I’ve long envied the polished appearance of Safari from the safe distance of my Firefox usage. On several occasions I’ve tried to set Safari as my default browser, but it never stuck. There were just too many functional niceties in Firefox that I couldn’t manage to get along without. That changed last week with the introduction of Safari 5.
The web inspector has finally caught up with Firebug —at least enough so as to make it a very usable alternative—and, at long last, extensions. Extensions! The availability of extension support—I mean real support, not that goofy, half-assed SIMBL hackery that was effective, but…ugh—opens the door to solving a lot of personal workflow woes that I’ve had in the past. Throw in a customized application hot key (Cmd+K to access the search box directly the way I could in Firefox) and it’s almost just like using Firefox except faster, prettier and without the memory suck (so far).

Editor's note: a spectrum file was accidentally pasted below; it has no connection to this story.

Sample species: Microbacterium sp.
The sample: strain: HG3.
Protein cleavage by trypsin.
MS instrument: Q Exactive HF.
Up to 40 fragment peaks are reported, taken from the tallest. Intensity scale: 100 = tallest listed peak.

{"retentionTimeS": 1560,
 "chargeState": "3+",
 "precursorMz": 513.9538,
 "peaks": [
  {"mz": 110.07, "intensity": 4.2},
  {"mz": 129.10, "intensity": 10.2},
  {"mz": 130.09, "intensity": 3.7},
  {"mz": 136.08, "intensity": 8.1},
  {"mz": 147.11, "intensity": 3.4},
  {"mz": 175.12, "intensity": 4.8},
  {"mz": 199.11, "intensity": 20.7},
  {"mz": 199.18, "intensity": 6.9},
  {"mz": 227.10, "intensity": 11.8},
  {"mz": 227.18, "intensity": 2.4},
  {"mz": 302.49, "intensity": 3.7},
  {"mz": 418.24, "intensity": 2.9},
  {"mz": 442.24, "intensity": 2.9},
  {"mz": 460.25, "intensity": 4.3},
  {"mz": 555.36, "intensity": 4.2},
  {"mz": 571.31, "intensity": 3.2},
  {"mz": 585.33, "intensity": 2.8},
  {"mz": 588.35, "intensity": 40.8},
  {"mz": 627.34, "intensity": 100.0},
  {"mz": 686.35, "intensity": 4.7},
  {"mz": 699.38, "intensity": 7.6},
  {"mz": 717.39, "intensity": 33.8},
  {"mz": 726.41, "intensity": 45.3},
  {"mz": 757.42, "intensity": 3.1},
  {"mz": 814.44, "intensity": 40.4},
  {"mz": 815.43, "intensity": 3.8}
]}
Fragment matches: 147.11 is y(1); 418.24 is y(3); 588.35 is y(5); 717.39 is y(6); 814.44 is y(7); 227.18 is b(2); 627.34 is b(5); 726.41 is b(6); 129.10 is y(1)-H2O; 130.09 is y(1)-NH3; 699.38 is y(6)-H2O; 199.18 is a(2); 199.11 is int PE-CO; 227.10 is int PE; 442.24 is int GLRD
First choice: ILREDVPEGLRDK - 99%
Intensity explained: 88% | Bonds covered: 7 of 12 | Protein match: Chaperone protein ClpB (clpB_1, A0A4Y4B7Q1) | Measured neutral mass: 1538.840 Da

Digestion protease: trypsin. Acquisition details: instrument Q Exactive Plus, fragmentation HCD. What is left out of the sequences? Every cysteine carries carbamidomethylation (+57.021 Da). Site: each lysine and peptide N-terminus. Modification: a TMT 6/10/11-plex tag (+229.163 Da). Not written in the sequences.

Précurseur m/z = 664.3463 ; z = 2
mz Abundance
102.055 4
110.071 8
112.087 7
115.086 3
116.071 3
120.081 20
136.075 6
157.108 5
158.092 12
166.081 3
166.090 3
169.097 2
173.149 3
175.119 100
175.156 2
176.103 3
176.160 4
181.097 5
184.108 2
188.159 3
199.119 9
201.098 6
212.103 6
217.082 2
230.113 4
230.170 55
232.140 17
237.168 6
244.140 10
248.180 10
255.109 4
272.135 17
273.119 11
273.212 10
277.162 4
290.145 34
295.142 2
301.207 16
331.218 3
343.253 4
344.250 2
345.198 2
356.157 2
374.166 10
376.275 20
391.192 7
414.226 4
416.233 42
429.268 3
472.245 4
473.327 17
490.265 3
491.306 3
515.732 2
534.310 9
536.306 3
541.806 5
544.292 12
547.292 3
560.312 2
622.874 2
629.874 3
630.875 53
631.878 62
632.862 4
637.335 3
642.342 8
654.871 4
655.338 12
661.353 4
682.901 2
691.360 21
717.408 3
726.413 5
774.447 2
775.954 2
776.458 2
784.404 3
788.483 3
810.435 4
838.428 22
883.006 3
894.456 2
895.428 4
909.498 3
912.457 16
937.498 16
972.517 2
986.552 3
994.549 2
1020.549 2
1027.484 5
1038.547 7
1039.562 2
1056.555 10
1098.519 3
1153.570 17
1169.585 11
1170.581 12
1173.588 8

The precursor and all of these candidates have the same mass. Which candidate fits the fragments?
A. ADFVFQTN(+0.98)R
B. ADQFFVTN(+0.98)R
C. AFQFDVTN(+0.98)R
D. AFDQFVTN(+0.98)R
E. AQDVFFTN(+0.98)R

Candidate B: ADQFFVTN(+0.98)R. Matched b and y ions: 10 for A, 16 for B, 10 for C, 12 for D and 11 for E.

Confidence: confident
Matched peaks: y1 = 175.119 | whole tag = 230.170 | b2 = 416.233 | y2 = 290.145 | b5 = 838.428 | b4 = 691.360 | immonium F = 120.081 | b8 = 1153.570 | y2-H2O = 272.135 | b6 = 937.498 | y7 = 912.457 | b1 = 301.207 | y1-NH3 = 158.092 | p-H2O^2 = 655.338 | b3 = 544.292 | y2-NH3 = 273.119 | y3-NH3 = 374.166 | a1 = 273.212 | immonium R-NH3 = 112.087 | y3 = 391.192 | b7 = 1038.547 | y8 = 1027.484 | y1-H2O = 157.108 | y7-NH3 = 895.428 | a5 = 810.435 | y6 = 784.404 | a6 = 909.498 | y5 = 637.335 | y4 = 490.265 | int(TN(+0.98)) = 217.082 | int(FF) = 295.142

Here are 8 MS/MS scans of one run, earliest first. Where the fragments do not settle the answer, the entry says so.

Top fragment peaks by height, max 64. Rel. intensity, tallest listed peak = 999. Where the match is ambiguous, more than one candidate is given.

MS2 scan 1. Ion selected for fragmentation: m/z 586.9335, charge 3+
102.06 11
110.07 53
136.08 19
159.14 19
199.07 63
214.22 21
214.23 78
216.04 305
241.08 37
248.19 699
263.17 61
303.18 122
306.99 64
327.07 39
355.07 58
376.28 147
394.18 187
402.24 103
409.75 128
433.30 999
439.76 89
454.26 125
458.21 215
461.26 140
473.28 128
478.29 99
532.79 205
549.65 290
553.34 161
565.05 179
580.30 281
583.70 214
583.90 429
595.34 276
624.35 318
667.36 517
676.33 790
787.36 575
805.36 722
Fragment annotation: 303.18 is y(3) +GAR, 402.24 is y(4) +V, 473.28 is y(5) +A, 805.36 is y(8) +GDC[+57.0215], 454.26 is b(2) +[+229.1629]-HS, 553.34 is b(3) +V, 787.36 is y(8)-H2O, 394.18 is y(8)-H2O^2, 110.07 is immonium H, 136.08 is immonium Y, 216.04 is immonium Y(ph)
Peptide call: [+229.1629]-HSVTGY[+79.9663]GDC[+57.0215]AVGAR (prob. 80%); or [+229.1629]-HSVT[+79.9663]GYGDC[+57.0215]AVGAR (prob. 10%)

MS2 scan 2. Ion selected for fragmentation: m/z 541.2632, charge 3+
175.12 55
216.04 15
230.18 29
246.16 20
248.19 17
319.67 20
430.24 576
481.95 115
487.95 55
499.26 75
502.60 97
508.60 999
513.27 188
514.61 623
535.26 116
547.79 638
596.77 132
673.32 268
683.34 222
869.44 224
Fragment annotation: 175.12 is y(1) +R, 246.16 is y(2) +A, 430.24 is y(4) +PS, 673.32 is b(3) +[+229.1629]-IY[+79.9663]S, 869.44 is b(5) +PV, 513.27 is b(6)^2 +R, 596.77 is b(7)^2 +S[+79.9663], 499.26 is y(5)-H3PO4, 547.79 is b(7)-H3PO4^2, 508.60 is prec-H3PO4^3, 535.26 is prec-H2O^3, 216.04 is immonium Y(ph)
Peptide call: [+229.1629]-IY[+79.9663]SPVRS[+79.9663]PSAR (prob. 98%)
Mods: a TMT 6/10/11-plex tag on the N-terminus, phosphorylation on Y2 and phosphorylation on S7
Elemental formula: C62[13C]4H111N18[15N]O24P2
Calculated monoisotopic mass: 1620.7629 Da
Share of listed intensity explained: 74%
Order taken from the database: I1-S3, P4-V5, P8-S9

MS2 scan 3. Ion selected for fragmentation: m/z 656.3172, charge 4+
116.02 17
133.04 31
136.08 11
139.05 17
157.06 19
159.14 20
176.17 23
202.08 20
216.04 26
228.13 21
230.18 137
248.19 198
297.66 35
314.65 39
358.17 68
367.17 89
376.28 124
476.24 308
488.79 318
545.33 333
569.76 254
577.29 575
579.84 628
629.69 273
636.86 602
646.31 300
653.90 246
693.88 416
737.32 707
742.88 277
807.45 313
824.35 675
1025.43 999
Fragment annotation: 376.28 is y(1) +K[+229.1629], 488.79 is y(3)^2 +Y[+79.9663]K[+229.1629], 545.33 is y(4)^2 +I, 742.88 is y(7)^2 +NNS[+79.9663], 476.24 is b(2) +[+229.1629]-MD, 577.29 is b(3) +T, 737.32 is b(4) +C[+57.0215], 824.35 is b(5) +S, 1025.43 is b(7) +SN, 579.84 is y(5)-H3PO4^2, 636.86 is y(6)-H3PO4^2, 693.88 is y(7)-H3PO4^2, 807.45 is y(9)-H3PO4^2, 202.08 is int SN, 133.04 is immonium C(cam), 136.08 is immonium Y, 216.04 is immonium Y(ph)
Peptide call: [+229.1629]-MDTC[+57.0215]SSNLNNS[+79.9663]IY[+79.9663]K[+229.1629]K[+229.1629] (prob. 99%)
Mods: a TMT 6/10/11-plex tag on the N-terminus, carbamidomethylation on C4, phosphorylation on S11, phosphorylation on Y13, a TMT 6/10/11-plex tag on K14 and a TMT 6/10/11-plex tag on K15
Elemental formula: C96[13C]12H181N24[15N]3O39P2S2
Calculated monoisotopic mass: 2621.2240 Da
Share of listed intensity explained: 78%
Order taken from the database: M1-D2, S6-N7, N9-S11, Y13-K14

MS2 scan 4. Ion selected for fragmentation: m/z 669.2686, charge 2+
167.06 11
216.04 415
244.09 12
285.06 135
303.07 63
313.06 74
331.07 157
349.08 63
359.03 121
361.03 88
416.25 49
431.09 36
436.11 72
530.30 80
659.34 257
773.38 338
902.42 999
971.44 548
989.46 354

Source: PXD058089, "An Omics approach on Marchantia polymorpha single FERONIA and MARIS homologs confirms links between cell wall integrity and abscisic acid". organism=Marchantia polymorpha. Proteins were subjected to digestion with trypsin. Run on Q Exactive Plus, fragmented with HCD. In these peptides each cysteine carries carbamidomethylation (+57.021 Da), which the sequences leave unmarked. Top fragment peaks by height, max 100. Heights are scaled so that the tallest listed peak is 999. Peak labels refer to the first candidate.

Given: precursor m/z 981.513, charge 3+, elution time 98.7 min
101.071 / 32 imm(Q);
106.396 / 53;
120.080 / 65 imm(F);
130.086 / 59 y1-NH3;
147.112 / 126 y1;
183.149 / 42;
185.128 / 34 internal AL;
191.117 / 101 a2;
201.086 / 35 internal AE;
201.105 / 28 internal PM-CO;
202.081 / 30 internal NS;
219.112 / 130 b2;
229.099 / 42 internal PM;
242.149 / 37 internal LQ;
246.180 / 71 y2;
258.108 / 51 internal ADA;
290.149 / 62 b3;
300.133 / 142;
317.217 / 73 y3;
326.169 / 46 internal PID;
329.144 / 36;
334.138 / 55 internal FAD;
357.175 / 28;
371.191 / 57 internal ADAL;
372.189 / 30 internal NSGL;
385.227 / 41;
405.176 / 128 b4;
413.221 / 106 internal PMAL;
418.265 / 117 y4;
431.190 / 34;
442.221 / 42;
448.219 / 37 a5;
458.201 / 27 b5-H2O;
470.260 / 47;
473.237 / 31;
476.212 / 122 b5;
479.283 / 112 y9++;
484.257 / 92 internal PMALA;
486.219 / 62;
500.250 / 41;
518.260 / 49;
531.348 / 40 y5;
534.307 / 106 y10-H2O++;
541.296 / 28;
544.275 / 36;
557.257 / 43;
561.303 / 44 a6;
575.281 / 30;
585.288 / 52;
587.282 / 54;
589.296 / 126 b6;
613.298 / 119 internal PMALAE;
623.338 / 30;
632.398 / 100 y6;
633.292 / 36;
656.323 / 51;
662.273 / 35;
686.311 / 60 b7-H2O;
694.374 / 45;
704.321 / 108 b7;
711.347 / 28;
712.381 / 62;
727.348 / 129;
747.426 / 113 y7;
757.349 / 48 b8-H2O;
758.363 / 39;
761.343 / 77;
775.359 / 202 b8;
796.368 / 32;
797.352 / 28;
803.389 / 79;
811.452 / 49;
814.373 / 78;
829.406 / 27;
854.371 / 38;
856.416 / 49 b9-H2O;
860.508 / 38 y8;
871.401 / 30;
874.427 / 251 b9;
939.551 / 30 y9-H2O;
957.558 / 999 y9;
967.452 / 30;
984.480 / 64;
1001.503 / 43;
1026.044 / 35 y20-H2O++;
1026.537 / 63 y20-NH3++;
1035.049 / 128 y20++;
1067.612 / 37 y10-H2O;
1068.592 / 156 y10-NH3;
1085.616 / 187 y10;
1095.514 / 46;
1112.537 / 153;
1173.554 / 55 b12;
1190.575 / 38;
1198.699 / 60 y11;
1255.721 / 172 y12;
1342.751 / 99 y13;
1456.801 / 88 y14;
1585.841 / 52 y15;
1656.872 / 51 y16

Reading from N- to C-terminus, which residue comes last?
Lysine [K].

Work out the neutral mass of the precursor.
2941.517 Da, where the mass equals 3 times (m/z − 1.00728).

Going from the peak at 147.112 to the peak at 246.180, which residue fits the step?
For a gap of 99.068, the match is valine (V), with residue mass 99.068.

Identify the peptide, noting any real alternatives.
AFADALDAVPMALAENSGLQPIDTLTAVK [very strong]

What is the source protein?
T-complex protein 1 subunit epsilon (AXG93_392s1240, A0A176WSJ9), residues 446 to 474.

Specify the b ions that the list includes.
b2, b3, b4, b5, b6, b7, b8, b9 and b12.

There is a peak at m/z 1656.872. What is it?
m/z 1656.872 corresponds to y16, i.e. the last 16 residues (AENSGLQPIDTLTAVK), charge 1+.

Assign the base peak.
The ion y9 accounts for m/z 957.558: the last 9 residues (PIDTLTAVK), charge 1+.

In an effort to solve one of my major issues with Safari, I found an extension that hijacks the RSS button that appears in Safari’s address bar when a feed is detected and redirects to Google Reader. I loved that the functionality was completely unobtrusive. No new buttons, no badges. The extension took a UI element that already existed and was useful, but repurposed it to be even more useful to me. Perfect. The implementation stopped a bit short of what I was looking for, but the developer, Chupa, was good enough to make his source code available on Github. I forked his repository and made the changes I wanted.
If you’re looking for an extension that will add a feed directly to Google Reader and bypasses the iGoogle/Reader option page unless you specifically enable an option that lands you there, you might like my version of Chupa’s Add to Google Reader extension for Safari 5. You can download and install it directly or you can check out the source code in my Codaset project.